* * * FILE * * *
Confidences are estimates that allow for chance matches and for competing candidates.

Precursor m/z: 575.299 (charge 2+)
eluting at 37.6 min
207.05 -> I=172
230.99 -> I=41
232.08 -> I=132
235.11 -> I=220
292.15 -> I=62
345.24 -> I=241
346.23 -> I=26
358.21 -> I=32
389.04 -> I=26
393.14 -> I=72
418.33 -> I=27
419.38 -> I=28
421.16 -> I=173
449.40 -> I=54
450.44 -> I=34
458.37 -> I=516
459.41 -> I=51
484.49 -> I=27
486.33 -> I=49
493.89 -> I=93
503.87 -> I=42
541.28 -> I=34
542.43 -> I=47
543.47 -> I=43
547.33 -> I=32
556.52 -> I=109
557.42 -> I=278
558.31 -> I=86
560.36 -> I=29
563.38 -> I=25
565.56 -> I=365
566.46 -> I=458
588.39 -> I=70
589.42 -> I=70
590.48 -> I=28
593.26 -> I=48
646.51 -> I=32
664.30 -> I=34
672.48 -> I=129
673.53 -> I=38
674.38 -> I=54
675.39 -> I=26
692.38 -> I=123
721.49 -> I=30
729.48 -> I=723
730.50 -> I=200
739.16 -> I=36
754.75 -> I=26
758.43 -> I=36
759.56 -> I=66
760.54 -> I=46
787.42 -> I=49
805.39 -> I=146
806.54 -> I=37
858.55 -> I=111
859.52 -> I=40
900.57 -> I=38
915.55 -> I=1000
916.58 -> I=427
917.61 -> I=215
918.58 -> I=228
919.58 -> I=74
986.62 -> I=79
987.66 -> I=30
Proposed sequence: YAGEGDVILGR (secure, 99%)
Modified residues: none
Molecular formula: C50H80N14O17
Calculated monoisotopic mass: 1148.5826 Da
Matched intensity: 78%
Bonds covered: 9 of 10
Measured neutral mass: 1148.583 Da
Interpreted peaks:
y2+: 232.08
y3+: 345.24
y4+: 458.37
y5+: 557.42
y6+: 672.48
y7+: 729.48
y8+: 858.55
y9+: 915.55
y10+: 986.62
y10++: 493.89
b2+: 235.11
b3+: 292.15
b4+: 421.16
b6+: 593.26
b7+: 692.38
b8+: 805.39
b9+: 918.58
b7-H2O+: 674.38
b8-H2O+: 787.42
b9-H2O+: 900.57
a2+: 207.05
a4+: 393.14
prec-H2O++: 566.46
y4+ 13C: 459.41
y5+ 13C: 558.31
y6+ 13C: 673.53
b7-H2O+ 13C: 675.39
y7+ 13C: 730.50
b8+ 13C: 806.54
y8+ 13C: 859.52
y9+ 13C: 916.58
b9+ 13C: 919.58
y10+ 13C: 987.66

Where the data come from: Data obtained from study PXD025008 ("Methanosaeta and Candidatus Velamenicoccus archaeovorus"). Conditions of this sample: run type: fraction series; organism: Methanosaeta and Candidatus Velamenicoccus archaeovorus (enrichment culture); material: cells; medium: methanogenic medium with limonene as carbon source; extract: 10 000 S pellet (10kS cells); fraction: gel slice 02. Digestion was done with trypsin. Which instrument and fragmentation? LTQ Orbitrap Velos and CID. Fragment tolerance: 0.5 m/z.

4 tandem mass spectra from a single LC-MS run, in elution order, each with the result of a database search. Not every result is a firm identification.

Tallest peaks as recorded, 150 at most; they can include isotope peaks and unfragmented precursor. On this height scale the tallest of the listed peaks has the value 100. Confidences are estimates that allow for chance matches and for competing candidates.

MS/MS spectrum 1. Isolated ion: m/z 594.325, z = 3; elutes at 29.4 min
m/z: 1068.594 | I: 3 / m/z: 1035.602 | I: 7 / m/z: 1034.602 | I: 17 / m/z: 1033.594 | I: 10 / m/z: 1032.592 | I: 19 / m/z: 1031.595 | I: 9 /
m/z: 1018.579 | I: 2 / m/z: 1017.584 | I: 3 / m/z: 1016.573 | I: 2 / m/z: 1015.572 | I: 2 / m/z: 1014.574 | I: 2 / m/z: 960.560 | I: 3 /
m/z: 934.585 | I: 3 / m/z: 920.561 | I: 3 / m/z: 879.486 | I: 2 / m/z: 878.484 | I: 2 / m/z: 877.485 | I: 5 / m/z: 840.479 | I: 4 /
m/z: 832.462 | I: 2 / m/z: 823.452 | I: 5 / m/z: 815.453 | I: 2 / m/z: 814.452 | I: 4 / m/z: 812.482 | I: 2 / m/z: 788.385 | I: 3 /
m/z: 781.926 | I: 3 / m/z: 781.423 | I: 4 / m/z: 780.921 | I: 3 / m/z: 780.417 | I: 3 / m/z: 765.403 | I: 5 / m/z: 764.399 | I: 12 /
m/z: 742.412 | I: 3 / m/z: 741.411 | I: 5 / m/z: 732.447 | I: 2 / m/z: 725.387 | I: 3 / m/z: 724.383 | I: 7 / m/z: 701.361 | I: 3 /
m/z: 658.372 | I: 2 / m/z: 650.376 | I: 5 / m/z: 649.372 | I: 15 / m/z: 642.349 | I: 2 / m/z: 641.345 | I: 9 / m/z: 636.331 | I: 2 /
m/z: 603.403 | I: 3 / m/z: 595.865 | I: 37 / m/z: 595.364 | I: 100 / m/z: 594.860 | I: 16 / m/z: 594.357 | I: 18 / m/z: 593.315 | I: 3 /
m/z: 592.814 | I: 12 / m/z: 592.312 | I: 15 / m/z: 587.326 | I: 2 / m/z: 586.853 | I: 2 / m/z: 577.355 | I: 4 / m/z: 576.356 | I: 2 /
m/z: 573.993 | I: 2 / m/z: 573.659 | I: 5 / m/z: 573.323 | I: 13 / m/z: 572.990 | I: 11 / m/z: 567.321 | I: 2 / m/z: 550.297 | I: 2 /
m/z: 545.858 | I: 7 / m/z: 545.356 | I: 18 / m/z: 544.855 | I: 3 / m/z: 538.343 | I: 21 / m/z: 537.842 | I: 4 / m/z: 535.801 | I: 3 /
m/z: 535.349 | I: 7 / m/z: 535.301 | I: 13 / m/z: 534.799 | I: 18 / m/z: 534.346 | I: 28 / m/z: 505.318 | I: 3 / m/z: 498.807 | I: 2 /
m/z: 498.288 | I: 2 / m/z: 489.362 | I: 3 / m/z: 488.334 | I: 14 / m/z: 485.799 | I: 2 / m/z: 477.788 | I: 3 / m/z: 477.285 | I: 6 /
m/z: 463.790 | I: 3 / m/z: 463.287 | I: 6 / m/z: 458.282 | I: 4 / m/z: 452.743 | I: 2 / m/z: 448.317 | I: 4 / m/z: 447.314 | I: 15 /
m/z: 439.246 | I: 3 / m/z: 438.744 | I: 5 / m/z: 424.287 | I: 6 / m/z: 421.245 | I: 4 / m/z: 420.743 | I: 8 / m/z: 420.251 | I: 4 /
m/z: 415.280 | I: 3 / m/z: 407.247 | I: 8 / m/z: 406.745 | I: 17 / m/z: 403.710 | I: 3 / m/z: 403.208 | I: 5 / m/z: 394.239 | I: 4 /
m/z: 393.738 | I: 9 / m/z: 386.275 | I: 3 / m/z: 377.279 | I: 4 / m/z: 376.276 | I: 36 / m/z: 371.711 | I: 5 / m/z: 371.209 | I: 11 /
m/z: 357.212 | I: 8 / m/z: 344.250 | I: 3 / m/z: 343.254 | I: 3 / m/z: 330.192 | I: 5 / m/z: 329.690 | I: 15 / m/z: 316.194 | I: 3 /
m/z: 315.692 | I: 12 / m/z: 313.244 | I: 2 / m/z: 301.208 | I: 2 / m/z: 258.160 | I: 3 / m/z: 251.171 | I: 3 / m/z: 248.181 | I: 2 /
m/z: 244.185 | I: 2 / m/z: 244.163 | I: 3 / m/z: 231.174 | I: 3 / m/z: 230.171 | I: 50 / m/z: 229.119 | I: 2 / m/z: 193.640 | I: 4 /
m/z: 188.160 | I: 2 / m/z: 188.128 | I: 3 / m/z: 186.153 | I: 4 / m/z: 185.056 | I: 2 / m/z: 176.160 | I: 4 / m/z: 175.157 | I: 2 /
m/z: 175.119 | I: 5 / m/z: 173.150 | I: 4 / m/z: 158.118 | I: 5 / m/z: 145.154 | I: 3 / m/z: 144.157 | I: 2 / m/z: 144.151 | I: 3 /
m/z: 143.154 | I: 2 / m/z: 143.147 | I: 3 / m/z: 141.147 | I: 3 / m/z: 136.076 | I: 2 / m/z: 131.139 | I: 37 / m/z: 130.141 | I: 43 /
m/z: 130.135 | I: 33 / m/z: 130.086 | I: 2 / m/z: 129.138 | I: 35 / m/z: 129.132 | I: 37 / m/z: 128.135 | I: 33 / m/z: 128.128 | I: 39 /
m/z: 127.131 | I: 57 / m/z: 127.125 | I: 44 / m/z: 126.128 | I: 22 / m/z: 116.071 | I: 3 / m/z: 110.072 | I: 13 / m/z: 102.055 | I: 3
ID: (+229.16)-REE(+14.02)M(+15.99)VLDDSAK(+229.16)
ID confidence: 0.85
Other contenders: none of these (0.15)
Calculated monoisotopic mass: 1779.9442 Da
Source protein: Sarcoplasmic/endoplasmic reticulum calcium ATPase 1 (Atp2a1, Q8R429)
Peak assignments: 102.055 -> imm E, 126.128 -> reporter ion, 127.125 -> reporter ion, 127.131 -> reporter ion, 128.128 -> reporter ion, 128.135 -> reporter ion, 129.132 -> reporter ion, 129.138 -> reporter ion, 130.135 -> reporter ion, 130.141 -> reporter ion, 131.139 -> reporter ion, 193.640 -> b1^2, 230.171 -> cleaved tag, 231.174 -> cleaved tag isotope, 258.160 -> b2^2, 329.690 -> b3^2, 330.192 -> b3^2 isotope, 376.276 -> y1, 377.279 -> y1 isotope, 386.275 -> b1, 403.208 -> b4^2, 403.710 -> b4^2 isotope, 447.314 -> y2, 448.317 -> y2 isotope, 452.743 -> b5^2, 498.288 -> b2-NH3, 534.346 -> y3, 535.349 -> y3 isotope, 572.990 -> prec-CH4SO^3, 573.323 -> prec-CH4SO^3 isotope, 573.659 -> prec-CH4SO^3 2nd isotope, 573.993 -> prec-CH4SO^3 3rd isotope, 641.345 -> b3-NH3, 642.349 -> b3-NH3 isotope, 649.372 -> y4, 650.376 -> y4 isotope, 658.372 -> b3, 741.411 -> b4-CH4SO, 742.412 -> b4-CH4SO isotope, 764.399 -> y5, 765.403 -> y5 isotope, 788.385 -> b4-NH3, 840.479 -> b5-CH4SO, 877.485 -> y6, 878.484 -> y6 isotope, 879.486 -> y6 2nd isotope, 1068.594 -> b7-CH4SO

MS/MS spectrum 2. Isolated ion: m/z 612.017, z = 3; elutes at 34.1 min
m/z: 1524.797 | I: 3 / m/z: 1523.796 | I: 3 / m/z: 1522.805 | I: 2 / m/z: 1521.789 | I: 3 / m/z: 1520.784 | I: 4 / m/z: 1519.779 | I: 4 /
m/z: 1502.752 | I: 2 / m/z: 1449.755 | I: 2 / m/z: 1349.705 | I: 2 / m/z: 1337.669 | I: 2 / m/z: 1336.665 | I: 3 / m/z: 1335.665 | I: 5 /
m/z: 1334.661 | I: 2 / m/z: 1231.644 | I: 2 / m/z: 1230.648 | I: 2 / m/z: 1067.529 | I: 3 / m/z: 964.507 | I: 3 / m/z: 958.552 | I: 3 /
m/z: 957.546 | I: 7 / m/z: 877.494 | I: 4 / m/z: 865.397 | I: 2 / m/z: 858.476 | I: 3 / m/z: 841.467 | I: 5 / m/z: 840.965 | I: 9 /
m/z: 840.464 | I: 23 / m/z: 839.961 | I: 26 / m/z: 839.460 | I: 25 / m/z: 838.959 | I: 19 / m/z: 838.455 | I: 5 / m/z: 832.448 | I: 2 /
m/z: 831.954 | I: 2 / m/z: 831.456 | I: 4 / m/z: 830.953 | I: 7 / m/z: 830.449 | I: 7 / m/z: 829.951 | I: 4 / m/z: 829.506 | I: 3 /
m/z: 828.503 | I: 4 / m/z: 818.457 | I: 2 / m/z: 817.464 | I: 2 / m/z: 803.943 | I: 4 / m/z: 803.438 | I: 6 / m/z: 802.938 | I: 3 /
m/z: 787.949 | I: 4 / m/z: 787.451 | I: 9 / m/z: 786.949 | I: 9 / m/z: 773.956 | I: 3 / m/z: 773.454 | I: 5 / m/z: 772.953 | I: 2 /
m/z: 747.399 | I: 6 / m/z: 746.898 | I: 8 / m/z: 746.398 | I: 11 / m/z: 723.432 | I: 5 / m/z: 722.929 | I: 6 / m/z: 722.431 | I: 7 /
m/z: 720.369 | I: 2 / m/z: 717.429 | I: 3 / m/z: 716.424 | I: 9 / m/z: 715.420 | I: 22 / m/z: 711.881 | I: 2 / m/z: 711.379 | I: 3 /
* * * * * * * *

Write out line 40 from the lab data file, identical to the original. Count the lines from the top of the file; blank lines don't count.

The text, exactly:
646.51 -> I=32